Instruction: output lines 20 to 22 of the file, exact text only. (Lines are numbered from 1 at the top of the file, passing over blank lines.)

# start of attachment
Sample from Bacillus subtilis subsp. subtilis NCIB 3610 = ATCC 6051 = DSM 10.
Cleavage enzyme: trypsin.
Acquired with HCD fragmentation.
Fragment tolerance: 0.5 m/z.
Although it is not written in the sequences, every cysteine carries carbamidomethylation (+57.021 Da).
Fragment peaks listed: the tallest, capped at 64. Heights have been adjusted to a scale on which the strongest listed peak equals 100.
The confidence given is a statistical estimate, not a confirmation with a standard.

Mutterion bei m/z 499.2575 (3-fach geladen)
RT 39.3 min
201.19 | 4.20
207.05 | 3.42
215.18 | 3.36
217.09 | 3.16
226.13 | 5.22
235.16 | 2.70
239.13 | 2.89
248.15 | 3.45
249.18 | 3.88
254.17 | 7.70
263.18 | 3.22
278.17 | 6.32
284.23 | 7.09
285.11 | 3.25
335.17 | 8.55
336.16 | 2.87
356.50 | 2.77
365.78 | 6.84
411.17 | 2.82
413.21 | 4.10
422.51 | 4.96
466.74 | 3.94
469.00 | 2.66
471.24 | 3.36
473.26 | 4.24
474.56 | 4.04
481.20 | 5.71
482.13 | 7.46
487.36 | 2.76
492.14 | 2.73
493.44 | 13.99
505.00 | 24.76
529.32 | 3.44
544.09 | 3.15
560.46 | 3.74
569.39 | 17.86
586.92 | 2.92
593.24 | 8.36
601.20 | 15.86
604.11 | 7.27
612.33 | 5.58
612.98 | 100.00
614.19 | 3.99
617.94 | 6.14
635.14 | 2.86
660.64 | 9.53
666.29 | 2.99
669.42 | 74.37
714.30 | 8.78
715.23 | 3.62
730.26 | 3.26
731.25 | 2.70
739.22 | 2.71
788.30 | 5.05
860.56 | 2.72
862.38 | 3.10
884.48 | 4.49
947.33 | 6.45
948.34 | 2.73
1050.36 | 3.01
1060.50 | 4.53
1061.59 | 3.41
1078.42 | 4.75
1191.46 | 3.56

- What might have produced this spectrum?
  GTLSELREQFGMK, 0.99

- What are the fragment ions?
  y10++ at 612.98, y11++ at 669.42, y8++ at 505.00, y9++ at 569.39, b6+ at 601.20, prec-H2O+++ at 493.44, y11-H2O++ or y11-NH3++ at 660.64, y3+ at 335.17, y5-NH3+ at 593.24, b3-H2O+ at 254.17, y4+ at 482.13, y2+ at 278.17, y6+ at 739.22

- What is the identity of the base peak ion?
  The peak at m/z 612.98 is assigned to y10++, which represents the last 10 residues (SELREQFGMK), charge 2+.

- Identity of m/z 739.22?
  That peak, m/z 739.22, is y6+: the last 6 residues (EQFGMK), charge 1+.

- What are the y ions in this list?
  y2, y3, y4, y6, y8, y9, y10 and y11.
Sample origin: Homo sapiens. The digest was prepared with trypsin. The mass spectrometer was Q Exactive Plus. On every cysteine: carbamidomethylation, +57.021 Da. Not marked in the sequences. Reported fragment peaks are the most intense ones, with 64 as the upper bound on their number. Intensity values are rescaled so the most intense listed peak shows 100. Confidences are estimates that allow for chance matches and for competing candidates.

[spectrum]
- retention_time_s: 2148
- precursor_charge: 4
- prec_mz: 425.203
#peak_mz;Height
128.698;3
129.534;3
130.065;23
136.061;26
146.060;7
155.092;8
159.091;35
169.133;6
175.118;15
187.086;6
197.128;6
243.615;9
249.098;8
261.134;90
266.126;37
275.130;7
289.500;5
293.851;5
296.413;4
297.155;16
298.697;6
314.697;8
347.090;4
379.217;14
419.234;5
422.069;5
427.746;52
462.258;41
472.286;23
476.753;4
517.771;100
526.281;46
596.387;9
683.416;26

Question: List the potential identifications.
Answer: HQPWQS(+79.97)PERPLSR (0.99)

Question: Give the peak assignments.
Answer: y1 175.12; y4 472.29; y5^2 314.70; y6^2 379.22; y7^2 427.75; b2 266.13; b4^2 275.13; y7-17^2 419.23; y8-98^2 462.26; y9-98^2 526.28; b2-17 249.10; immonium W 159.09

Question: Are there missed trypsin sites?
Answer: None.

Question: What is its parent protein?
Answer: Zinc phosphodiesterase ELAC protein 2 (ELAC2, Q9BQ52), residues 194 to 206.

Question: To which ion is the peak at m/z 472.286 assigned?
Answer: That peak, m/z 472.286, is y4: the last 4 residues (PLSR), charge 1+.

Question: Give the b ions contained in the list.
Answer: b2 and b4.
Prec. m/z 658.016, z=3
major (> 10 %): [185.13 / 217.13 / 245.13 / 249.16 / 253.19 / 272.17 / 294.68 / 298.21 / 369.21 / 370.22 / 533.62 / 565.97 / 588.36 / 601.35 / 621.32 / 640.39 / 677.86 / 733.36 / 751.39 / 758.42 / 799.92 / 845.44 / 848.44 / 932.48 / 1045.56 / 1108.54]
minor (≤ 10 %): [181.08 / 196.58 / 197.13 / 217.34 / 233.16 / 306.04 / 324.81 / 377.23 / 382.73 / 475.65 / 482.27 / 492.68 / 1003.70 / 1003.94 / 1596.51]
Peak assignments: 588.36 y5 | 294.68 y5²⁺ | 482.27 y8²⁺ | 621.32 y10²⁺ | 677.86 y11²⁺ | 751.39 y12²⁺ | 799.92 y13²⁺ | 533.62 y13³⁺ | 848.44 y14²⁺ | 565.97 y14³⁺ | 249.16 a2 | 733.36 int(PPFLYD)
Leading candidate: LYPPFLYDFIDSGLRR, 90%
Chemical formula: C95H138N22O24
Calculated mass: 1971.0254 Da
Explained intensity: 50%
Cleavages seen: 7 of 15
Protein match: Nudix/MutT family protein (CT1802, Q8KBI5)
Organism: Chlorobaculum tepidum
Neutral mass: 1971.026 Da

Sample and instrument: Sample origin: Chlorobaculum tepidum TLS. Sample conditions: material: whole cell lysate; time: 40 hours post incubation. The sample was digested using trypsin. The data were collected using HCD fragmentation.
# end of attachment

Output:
263.18 | 3.22
278.17 | 6.32
284.23 | 7.09